The group that I was working in had a Dec Alpha, which cost £20k. A lot of money! I had free access to it, but it was somewhat inconvenient to use, so I just used to stick with my PC.

In retrospect, the Dec Alpha was ridiculously overpriced. We were each issued with out own PCs. The Dec cost far more than the cost of the PCs combined. Is it any wonder that the days of the workstation were numbered?

Sometime into my PhD, the head of department ordered half a dozen SGI machines for use by the faculty. The interface was quite spiffy, and they had webcams. How high-tech was that! By today’s standards, the webcams were of poor quality.

As an aside, does anyone remember the film Lost in Space, released 1999? It featured an in-film advert by SGI, right about the time it was headed for financial disaster.

In the mid 90’s I switched from an Amiga to a PC at home. The Amiga did have a Fortran compiler, believe it or not. Not bundled, of course, it was freeware. The program was called BCD. I don’t think it was bug-free, though. I did most of my programming using Blitz Basic. My simulations did, of course, finish faster on the university PC compared to my Amiga.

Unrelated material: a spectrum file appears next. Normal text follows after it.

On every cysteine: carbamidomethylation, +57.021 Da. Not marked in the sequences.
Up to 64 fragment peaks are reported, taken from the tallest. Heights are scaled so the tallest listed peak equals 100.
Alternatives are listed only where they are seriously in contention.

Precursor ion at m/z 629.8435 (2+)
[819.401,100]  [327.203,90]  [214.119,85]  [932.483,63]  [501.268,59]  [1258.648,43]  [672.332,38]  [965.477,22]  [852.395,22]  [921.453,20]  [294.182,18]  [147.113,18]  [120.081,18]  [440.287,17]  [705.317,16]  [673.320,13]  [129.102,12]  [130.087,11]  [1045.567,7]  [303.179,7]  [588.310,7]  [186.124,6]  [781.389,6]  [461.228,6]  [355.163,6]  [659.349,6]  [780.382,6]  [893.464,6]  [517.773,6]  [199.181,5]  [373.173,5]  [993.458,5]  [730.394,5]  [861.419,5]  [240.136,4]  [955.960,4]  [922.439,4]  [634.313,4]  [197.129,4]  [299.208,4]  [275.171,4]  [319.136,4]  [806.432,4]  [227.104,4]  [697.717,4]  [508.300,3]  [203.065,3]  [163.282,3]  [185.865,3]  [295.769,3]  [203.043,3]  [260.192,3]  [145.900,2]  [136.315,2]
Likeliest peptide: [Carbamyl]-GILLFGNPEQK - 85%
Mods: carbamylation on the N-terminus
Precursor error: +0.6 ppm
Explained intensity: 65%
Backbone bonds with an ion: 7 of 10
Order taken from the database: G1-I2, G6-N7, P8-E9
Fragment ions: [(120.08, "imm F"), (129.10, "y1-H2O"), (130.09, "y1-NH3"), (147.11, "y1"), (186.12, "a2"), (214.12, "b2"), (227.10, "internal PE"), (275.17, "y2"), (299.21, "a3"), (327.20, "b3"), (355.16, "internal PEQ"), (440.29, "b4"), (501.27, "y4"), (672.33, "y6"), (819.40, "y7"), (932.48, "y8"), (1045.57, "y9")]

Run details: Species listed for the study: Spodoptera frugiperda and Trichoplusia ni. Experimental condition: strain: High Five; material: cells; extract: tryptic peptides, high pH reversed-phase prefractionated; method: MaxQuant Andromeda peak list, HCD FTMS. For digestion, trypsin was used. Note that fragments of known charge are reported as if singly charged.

My PC came with Windows 95. The film Forrest Gump came bundled with it on a separate CD. It’s quite impressive how much was achieved with such lowly-specced machines.

Linux was beginning its ascendancy, and I installed Slackware off a CD that came with a book. The book seemed mostly cobbled-together, I thought. Making things work was a tricky affair, as  you needed to know a fair bit about your hardware to get the drivers for X-Windows working.

Throughout the middle of the 90’s, I did not have much exposure to UNIX machines, despite the impression you might have. I tinkered with it a bit, but most of my work was really with PCs. I did visit one lecturer at Strathclyde who was very enthusiastic with his Linux setup, and was keen to evangelise it to me. He showed me how he typed his LaTeX document in emacs. Emacs was able to compile the documents via external programs. It was magical how it was all combined. He was thrilled with it, and I was very impressed.